Let’s look at another sentence from the same story:

Like all men with a faculty that surpasses human requirements, his father was very nervous.

This sentence earns the yellowish, blonde highlight for a first degree of difficulty. A long dependent clause begins the sentence, but for strategic purposes. It’s not hard to read.

Another, from “A Clean, Well-Lighted Place,” which James Joyce praised for its lucidity:

The two waiters inside the café knew that the old man was a little drunk, and while he was a good client they knew that if he became too drunk he would leave without paying, so they kept watch on him.

This one earns four salmon ribbons, and, given its shape, could in fact be mistaken for a salmon!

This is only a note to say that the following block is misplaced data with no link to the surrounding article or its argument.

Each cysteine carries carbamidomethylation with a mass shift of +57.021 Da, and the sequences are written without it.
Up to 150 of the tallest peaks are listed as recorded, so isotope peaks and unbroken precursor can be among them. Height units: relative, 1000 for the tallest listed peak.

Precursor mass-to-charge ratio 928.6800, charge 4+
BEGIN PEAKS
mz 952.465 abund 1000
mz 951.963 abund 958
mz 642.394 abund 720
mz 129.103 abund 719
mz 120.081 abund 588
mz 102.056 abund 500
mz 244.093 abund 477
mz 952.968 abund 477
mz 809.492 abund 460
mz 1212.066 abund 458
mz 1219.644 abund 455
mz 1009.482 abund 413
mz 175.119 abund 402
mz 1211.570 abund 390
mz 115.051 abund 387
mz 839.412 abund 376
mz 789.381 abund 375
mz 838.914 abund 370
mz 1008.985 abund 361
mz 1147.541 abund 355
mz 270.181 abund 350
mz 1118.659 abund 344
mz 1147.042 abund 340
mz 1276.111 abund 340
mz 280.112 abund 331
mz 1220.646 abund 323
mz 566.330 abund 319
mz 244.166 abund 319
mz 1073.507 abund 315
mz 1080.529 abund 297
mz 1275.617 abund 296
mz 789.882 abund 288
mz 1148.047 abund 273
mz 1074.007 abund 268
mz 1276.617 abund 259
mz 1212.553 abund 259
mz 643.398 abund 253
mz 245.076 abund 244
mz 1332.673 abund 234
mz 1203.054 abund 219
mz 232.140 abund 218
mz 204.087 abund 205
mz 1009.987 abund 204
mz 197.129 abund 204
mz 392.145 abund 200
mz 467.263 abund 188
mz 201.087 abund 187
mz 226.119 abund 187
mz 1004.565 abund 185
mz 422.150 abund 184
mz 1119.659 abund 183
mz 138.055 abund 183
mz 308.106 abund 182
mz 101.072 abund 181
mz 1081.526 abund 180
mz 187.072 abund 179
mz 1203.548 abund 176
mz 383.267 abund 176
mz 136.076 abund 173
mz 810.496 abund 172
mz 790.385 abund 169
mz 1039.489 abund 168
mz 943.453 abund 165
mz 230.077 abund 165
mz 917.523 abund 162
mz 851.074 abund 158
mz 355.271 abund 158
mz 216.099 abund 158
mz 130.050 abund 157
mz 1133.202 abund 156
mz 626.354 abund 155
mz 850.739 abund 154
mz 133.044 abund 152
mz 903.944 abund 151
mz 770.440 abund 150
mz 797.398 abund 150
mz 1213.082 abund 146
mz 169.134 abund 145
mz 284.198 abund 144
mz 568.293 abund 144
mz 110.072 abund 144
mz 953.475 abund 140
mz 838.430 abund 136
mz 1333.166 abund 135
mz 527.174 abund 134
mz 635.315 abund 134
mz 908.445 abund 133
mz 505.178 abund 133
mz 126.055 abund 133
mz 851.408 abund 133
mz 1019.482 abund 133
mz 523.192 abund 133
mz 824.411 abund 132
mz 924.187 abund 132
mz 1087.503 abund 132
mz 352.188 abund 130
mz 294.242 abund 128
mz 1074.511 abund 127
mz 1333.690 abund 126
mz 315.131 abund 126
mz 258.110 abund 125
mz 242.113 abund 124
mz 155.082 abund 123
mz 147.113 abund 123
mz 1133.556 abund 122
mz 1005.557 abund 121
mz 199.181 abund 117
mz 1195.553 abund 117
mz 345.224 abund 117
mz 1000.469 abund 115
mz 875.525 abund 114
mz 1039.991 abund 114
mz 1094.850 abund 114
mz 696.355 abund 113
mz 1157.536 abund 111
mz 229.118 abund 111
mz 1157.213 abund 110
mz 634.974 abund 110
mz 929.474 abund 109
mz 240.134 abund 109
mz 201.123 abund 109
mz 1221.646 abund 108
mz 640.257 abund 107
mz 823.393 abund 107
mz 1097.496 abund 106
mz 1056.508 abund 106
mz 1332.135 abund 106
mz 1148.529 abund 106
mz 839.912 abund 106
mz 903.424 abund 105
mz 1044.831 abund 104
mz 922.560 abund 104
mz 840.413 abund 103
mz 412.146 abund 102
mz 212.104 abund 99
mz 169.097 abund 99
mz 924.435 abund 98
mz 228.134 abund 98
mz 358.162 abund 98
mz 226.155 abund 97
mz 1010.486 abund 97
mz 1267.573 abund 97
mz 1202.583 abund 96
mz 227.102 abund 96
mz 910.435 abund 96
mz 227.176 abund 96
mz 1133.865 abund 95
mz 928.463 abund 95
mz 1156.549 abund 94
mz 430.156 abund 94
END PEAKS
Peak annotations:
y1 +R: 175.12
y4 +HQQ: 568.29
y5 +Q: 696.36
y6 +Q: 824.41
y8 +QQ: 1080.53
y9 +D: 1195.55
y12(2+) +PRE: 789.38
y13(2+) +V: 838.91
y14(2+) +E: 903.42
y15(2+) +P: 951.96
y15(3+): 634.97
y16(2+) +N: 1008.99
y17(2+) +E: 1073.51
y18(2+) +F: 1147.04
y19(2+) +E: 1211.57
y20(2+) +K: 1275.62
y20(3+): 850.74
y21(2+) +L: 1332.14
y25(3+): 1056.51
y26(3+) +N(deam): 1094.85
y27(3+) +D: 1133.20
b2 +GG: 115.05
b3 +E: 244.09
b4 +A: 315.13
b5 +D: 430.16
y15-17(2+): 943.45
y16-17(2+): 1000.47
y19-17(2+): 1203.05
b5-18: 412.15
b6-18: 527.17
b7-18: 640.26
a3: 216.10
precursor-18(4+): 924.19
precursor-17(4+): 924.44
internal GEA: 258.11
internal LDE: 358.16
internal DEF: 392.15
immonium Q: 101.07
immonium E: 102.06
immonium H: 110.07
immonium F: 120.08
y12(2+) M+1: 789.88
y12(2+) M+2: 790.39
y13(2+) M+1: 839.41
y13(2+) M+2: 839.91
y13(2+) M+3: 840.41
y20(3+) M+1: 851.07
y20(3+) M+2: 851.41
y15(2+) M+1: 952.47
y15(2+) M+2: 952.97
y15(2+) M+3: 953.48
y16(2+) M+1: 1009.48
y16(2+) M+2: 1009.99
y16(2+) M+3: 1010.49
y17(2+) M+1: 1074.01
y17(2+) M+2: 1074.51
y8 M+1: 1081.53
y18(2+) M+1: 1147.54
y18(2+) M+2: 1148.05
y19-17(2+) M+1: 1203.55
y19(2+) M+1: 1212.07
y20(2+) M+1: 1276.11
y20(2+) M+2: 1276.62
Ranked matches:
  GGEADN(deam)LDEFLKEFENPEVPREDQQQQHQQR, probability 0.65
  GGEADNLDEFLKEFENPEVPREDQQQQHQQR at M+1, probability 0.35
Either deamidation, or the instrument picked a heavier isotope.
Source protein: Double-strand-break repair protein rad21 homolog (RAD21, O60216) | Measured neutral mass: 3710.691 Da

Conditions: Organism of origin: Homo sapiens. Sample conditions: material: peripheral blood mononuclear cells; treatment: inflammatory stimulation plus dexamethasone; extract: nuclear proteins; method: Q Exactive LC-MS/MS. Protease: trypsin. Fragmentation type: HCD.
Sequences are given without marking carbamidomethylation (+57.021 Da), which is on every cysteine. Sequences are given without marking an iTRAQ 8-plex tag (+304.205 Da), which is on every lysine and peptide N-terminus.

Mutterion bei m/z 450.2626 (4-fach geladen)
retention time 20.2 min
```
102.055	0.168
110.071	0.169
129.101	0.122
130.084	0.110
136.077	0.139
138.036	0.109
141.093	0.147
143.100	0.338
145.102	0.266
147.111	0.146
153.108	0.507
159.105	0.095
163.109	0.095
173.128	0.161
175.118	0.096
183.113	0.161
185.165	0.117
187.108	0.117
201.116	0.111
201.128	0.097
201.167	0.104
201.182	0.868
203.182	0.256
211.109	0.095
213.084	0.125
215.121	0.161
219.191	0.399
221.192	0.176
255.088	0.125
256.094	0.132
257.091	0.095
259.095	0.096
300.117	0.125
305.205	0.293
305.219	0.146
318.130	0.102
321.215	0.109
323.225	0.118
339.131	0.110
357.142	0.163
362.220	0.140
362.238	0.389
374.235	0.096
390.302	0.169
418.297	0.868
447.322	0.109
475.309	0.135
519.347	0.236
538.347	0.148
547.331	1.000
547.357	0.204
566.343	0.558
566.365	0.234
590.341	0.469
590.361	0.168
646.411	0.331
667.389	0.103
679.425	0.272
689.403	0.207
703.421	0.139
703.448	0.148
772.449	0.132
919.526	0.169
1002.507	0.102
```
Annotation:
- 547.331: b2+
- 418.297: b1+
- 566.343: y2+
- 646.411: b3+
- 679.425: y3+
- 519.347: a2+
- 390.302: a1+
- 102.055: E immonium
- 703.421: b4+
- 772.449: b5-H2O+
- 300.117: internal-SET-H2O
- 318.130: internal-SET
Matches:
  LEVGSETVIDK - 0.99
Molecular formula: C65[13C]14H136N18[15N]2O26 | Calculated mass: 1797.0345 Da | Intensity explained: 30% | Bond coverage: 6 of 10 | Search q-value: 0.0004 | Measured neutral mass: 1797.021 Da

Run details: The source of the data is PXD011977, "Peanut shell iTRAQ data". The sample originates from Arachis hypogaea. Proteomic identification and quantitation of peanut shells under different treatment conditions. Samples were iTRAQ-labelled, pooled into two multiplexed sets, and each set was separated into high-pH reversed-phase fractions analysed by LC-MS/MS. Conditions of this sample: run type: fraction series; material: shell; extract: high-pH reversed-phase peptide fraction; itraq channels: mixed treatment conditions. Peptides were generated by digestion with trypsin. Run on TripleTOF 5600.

I don’t think I’m being nitpicky here. Sure, the app isn’t designed to edit literature, but that misses the point: it disproportionately flags sentences containing multiple clauses or more than a dozen words. It risks simplifying language to the point of etherization.

So use Hemingway as necessary. White papers, press releases, some journalism, maybe an essay—anything that needs good copy can stand to benefit, but copy can be clean without being dull. I’d take the “hard to read” alerts with a fistful of salt, and I wouldn’t recommend writing within the edit mode—you’ll second-guess yourself the whole way. Better to draft somewhere else and copy-paste into the app, and it’s especially helpful if you need a quick pass on something. In any event, the need for technê remains.